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Toxicology across scales: Cell population growth in vitro predicts reduced fish growth.

Stadnicka-Michalak J, Schirmer K, Ashauer R - Sci Adv (2015)

Bottom Line: We show that tests using cell cultures, combined with modeling of toxicological effects, can replace tests with juvenile fish.Our model predicts reduced fish growth in two fish species in excellent agreement with measured in vivo data of two pesticides.This promising step toward alternatives to fish toxicity testing is simple, inexpensive, and fast and only requires in vitro data for model calibration.

View Article: PubMed Central - PubMed

Affiliation: Eawag, Swiss Federal Institute of Aquatic Science and Technology, 8600 Dübendorf, Switzerland. ; School of Architecture, Civil and Environmental Engineering, École Polytechnique Fédérale de Lausanne, 1015 Lausanne, Switzerland.

ABSTRACT
Environmental risk assessment of chemicals is essential but often relies on ethically controversial and expensive methods. We show that tests using cell cultures, combined with modeling of toxicological effects, can replace tests with juvenile fish. Hundreds of thousands of fish at this developmental stage are annually used to assess the influence of chemicals on growth. Juveniles are more sensitive than adult fish, and their growth can affect their chances to survive and reproduce. Thus, to reduce the number of fish used for such tests, we propose a method that can quantitatively predict chemical impact on fish growth based on in vitro data. Our model predicts reduced fish growth in two fish species in excellent agreement with measured in vivo data of two pesticides. This promising step toward alternatives to fish toxicity testing is simple, inexpensive, and fast and only requires in vitro data for model calibration.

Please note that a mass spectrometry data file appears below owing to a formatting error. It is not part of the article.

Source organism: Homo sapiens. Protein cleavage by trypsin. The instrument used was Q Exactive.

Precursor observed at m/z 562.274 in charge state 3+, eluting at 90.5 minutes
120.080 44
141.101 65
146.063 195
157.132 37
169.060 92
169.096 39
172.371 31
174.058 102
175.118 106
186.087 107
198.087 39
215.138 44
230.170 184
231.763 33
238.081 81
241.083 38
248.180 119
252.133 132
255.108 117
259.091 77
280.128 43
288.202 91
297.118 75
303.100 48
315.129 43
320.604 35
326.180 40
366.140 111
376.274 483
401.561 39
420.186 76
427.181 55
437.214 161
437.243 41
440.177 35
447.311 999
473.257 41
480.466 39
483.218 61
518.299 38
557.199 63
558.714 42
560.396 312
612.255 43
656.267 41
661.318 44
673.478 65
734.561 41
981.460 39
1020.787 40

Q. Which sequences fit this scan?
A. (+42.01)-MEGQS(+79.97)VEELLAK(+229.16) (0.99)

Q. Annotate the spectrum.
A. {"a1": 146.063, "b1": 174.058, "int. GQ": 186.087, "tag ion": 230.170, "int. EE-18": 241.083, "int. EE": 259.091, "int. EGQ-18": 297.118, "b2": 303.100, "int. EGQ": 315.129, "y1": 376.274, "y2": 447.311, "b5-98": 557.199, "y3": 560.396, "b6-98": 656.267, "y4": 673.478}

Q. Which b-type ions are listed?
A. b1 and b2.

No MeSH data available.


Interpolation of the predicted fish weight reduction to other chemical concentrations.Symbols represent predictions with model uncertainty (Materials and Methods: Linking cell population growth to whole-organism growth) obtained on the basis of measured in vitro data and the von Bertalanffy growth model, and lines represent fitted model with 95% CIs (Materials and Methods: Interpolation to other chemical concentrations).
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Figure 2: Interpolation of the predicted fish weight reduction to other chemical concentrations.Symbols represent predictions with model uncertainty (Materials and Methods: Linking cell population growth to whole-organism growth) obtained on the basis of measured in vitro data and the von Bertalanffy growth model, and lines represent fitted model with 95% CIs (Materials and Methods: Interpolation to other chemical concentrations).

Mentions: Next, the von Bertalanffy growth model (22) was implemented to predict the inhibition of cell proliferation caused by the chemicals during long-term exposure. In this model, organism growth is presented as body length over time; however, we focused on the increase of fish weight and not length because it was shown that the former is more sensitive to chemical exposure (23). The model was also used to interpolate fish weight reduction to other chemical concentrations (Fig. 2; Materials and Methods: Interpolation to other chemical concentrations), so that the inhibition of cell population growth could be compared with the inhibition of fish growth caused by the chemical concentrations in the FELS tests. The comparisons were made for the exposure times used in the FELS tests at the only time points available, which were 31 days for fathead minnow (Pimephales promelas) and 62 days for rainbow trout (O. mykiss).